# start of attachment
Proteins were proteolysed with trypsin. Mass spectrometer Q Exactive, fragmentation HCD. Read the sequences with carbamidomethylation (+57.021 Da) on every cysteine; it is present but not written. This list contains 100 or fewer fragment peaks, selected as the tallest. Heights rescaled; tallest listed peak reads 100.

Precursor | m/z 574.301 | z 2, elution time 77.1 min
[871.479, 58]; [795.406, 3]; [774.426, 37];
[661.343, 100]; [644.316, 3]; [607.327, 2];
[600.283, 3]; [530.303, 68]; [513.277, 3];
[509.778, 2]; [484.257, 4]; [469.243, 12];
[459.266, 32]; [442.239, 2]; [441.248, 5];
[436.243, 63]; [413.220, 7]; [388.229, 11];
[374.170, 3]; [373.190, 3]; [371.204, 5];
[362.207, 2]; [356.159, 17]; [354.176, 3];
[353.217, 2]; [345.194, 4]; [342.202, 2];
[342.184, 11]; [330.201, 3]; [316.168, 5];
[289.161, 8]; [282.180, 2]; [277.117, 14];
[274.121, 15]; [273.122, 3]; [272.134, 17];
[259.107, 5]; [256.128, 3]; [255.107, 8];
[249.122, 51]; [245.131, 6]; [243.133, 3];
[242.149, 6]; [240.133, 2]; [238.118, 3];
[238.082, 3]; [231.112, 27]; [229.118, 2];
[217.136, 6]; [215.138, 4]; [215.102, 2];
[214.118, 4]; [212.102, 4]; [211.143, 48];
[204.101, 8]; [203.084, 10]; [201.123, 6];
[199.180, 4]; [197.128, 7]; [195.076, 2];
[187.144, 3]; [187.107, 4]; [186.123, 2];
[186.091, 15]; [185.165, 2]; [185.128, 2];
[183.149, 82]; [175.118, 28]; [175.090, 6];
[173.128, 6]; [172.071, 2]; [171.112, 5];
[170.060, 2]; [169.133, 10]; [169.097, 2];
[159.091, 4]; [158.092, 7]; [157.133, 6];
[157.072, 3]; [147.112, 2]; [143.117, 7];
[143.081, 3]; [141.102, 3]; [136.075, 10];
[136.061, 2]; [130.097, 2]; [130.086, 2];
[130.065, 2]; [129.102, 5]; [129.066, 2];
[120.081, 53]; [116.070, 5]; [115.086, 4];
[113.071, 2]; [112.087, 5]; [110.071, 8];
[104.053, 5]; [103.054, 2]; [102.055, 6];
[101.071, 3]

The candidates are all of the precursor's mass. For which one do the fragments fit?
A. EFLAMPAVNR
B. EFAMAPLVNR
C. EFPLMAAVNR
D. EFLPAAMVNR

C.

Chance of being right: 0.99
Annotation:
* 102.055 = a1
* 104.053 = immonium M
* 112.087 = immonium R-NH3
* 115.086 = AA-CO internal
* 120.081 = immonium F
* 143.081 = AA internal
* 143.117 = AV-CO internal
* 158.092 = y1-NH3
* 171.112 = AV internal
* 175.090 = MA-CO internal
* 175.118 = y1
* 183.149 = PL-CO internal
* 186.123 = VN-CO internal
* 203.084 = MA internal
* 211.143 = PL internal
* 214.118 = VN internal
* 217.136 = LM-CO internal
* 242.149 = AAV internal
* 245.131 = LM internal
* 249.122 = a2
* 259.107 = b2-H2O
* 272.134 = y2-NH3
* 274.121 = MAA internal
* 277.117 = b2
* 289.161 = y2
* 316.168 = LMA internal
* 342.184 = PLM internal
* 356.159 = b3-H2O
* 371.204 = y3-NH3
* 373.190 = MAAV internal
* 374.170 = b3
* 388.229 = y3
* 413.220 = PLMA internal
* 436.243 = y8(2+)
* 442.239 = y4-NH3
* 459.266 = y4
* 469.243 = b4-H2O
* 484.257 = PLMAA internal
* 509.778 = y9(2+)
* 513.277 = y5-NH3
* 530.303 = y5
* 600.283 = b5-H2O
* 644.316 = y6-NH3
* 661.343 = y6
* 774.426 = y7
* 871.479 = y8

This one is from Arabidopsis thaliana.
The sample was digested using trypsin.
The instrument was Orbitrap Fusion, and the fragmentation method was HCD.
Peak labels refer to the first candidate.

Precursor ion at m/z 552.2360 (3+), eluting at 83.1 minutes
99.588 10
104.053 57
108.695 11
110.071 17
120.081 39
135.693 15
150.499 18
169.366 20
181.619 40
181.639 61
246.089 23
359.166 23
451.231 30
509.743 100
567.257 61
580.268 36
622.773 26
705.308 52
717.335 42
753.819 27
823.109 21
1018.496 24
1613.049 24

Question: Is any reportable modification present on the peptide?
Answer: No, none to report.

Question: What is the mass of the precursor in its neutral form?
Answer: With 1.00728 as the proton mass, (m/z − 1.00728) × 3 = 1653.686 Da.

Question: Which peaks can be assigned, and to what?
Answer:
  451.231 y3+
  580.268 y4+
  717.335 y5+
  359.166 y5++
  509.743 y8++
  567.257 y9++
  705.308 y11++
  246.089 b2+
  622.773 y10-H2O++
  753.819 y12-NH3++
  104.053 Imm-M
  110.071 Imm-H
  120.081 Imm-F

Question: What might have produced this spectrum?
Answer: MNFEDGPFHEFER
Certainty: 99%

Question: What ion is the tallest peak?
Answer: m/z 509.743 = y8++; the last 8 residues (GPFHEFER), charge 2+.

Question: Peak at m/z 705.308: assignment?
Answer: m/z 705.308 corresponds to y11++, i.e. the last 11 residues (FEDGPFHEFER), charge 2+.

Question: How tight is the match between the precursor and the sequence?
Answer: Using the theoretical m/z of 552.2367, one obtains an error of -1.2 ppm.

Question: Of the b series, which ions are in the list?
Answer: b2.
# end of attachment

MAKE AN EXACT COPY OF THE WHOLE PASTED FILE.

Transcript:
Proteins were proteolysed with trypsin. Mass spectrometer Q Exactive, fragmentation HCD. Read the sequences with carbamidomethylation (+57.021 Da) on every cysteine; it is present but not written. This list contains 100 or fewer fragment peaks, selected as the tallest. Heights rescaled; tallest listed peak reads 100.

Precursor | m/z 574.301 | z 2, elution time 77.1 min
[871.479, 58]; [795.406, 3]; [774.426, 37];
[661.343, 100]; [644.316, 3]; [607.327, 2];
[600.283, 3]; [530.303, 68]; [513.277, 3];
[509.778, 2]; [484.257, 4]; [469.243, 12];
[459.266, 32]; [442.239, 2]; [441.248, 5];
[436.243, 63]; [413.220, 7]; [388.229, 11];
[374.170, 3]; [373.190, 3]; [371.204, 5];
[362.207, 2]; [356.159, 17]; [354.176, 3];
[353.217, 2]; [345.194, 4]; [342.202, 2];
[342.184, 11]; [330.201, 3]; [316.168, 5];
[289.161, 8]; [282.180, 2]; [277.117, 14];
[274.121, 15]; [273.122, 3]; [272.134, 17];
[259.107, 5]; [256.128, 3]; [255.107, 8];
[249.122, 51]; [245.131, 6]; [243.133, 3];
[242.149, 6]; [240.133, 2]; [238.118, 3];
[238.082, 3]; [231.112, 27]; [229.118, 2];
[217.136, 6]; [215.138, 4]; [215.102, 2];
[214.118, 4]; [212.102, 4]; [211.143, 48];
[204.101, 8]; [203.084, 10]; [201.123, 6];
[199.180, 4]; [197.128, 7]; [195.076, 2];
[187.144, 3]; [187.107, 4]; [186.123, 2];
[186.091, 15]; [185.165, 2]; [185.128, 2];
[183.149, 82]; [175.118, 28]; [175.090, 6];
[173.128, 6]; [172.071, 2]; [171.112, 5];
[170.060, 2]; [169.133, 10]; [169.097, 2];
[159.091, 4]; [158.092, 7]; [157.133, 6];
[157.072, 3]; [147.112, 2]; [143.117, 7];
[143.081, 3]; [141.102, 3]; [136.075, 10];
[136.061, 2]; [130.097, 2]; [130.086, 2];
[130.065, 2]; [129.102, 5]; [129.066, 2];
[120.081, 53]; [116.070, 5]; [115.086, 4];
[113.071, 2]; [112.087, 5]; [110.071, 8];
[104.053, 5]; [103.054, 2]; [102.055, 6];
[101.071, 3]

The candidates are all of the precursor's mass. For which one do the fragments fit?
A. EFLAMPAVNR
B. EFAMAPLVNR
C. EFPLMAAVNR
D. EFLPAAMVNR

C.

Chance of being right: 0.99
Annotation:
* 102.055 = a1
* 104.053 = immonium M
* 112.087 = immonium R-NH3
* 115.086 = AA-CO internal
* 120.081 = immonium F
* 143.081 = AA internal
* 143.117 = AV-CO internal
* 158.092 = y1-NH3
* 171.112 = AV internal
* 175.090 = MA-CO internal
* 175.118 = y1
* 183.149 = PL-CO internal
* 186.123 = VN-CO internal
* 203.084 = MA internal
* 211.143 = PL internal
* 214.118 = VN internal
* 217.136 = LM-CO internal
* 242.149 = AAV internal
* 245.131 = LM internal
* 249.122 = a2
* 259.107 = b2-H2O
* 272.134 = y2-NH3
* 274.121 = MAA internal
* 277.117 = b2
* 289.161 = y2
* 316.168 = LMA internal
* 342.184 = PLM internal
* 356.159 = b3-H2O
* 371.204 = y3-NH3
* 373.190 = MAAV internal
* 374.170 = b3
* 388.229 = y3
* 413.220 = PLMA internal
* 436.243 = y8(2+)
* 442.239 = y4-NH3
* 459.266 = y4
* 469.243 = b4-H2O
* 484.257 = PLMAA internal
* 509.778 = y9(2+)
* 513.277 = y5-NH3
* 530.303 = y5
* 600.283 = b5-H2O
* 644.316 = y6-NH3
* 661.343 = y6
* 774.426 = y7
* 871.479 = y8

This one is from Arabidopsis thaliana.
The sample was digested using trypsin.
The instrument was Orbitrap Fusion, and the fragmentation method was HCD.
Peak labels refer to the first candidate.

Precursor ion at m/z 552.2360 (3+), eluting at 83.1 minutes
99.588 10
104.053 57
108.695 11
110.071 17
120.081 39
135.693 15
150.499 18
169.366 20
181.619 40
181.639 61
246.089 23
359.166 23
451.231 30
509.743 100
567.257 61
580.268 36
622.773 26
705.308 52
717.335 42
753.819 27
823.109 21
1018.496 24
1613.049 24

Question: Is any reportable modification present on the peptide?
Answer: No, none to report.

Question: What is the mass of the precursor in its neutral form?
Answer: With 1.00728 as the proton mass, (m/z − 1.00728) × 3 = 1653.686 Da.

Question: Which peaks can be assigned, and to what?
Answer:
  451.231 y3+
  580.268 y4+
  717.335 y5+
  359.166 y5++
  509.743 y8++
  567.257 y9++
  705.308 y11++
  246.089 b2+
  622.773 y10-H2O++
  753.819 y12-NH3++
  104.053 Imm-M
  110.071 Imm-H
  120.081 Imm-F

Question: What might have produced this spectrum?
Answer: MNFEDGPFHEFER
Certainty: 99%

Question: What ion is the tallest peak?
Answer: m/z 509.743 = y8++; the last 8 residues (GPFHEFER), charge 2+.

Question: Peak at m/z 705.308: assignment?
Answer: m/z 705.308 corresponds to y11++, i.e. the last 11 residues (FEDGPFHEFER), charge 2+.

Question: How tight is the match between the precursor and the sequence?
Answer: Using the theoretical m/z of 552.2367, one obtains an error of -1.2 ppm.

Question: Of the b series, which ions are in the list?
Answer: b2.